When you were learning the alphabet you probably didn't have much of an idea how all those letters could work together, either. I urge you to take on faith that intervals are foundational to the study of music. They're not the whole story by any means, but they are as essential to the understanding of music as air is to your life. Well, maybe not that essential, but I hope you get the idea.
All things are difficult before they are easy.
- Dr. Thomas Fuller (British physician, 1654-1734)
Quote by Freepower
For everything you need to know - gpb0216.
#8
Quote by gpb0216
Yes, this happens all the time.
Yes.
When you were learning the alphabet you probably didn't have much of an idea how all those letters could work together, either. I urge you to take on faith that intervals are foundational to the study of music. They're not the whole story by any means, but they are as essential to the understanding of music as air is to your life. Well, maybe not that essential, but I hope you get the idea.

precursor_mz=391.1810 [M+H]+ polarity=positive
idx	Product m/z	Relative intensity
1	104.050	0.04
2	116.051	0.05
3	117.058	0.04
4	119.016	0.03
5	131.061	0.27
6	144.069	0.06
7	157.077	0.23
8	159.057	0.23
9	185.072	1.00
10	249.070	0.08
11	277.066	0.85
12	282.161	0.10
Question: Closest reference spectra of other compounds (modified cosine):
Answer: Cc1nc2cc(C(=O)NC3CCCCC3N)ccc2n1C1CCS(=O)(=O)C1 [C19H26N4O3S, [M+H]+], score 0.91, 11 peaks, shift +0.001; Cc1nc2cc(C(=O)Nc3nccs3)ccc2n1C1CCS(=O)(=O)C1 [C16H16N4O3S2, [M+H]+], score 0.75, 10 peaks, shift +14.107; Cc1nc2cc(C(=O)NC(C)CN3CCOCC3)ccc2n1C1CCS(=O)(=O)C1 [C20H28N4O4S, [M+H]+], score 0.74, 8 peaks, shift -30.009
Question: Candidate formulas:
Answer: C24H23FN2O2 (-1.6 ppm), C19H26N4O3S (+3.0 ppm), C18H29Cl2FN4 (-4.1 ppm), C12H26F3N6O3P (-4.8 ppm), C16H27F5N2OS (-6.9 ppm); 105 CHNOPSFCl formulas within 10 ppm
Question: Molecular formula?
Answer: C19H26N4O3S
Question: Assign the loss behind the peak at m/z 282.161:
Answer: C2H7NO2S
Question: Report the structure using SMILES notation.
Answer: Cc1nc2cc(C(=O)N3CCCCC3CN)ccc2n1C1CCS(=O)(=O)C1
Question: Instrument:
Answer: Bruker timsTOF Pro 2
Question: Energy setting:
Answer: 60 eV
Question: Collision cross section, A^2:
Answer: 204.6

I definitely get the idea. I've been searching the net for a lot of theory information but just get little snippets. cyberfrets.com seems like a pretty decent site and I've gotten some decent information but do you know of any good sites / books with a more rounded and detailed set of lessons? Thanks.
My Gear:
Guitars: Vintage LP, Martin DX-1, Epi Viola Bass,
Amps: Marshall JMD501
Effects: Empty Set right now
#9
Quote by ibanez1511
i was teaching intervals today ,
we listened to a 5, a minor 6th , and a major 6th .
and felt these sounded similar to the james bond theme .
the 4th,major 3rd, and minor 3rd had a bit of a blues type feel to them .
6th's and 3rds are very melodic and romantic , where as 4ths and 5ths sound cool,baron , powerful and futuristic .